Then the Hon’ble High Court relied on the Judgment of M/s.Kundan Lal Srikishan, Mathura (U.P.) Vs. Commissioner of Sales Tax, U.P and another, where the question considered was whether for purposes of limitation, the date of order of assessment for the year 1975-76 should be the date of original assessment order, i.e., 07-02-1979 or whether it should be the date of order passed under Section 21 of the U.P. Sales Tax Act (15) 1948, i.e.18-01-1980 (for short the Sales Tax Act)?
In this case the Hon’ble Supreme Court held that once a notice is issued for the purpose of making reassessment, the earlier proceeding gets reopened and the initial order of assessment ceases to be operative. The effect of reopening the assessment is to vacate or set aside the initial order for assessment and to substitute in its place the order made on reassessment. The Supreme Court also observed that once an assessment order had been rectified and it was sought to make a further rectification of that order, the period of limitation for making such further rectification would commence not from the date of original assessment but from the date of earlier rectification order.
Then coming to the present case the Hon’ble High Court held that the assessment was reopened by issue of notice under Section 148 on 20-10-2009 and the re-assessment order was passed on 19.03.2010. Before that, the assessment under Section 143 (3) was concluded vide order dated 26.03.2007. Having regard to the position of Law settled by the Supreme Court, the effect of reopening the assessment under section 148 would be to vacate or set aside the initial order for assessment under Section 143(3) and to substitute in its place the order made under Section 147 of the Act. Therefore, the initial order for reassessment would not survive even partially, although the justification for reassessment arises in a limited field or only with respect to a part of matter covered by the initial assessment order. In other words, once a notice under Section 148 of the Act is issued for the purpose of making re-assessment, the earlier proceedings get reopened and where the re-assessment under Section 147 is done, the initial order of assessment under Section 143 (3) ceases to be operative. It was further held that the difference between the words any order in section 154 and the words the order in section 263 of the Act would also have to be noticed and read to understand the words any order to mean even an order of re-assessment or the amended/rectified order passed by an Income-Tax authority. There cannot be any doubt that the re-assessment order under Section 147 read with Section 148 of the Act is also any order which could be rectified by issuing a notice under Section 154 of the Act. In other words, the words any order in Section 154 (1) (a) of the Act would mean even the re-assessment order under Section 147 of the Act.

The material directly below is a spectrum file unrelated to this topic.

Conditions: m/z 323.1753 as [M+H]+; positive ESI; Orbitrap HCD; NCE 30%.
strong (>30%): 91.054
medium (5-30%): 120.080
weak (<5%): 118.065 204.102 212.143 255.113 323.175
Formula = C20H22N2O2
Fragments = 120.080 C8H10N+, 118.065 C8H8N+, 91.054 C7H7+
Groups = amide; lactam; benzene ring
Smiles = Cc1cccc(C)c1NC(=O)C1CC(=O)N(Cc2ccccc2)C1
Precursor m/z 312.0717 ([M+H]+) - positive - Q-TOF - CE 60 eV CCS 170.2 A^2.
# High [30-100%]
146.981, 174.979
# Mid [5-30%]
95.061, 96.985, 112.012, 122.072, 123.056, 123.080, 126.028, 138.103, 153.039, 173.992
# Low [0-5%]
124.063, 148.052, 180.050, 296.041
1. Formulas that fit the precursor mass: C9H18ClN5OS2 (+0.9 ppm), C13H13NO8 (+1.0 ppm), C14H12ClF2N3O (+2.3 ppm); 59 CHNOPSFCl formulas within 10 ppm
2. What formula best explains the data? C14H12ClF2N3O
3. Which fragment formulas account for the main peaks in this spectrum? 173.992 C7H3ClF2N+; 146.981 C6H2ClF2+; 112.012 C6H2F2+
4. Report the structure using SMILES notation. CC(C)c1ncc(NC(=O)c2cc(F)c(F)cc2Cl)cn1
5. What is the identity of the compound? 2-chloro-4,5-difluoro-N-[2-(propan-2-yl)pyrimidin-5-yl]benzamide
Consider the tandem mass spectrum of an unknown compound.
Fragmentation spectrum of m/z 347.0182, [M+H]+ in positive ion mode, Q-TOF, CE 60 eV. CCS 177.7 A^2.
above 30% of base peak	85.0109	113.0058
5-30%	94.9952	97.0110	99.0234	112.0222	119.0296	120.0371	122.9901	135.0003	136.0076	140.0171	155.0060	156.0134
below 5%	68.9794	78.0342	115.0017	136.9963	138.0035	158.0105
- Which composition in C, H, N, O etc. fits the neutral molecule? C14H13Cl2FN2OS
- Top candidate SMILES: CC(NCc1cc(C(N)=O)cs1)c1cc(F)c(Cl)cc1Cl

The limitation, therefore, would start to run from the date of re-assessment order dated 19.03.2010 and since the notice under Section 154 was issued on 31.08.2012, it was well within the time stipulated under sub-section (7) of Section 154 of the Act. Accordingly, the writ petition was dismissed.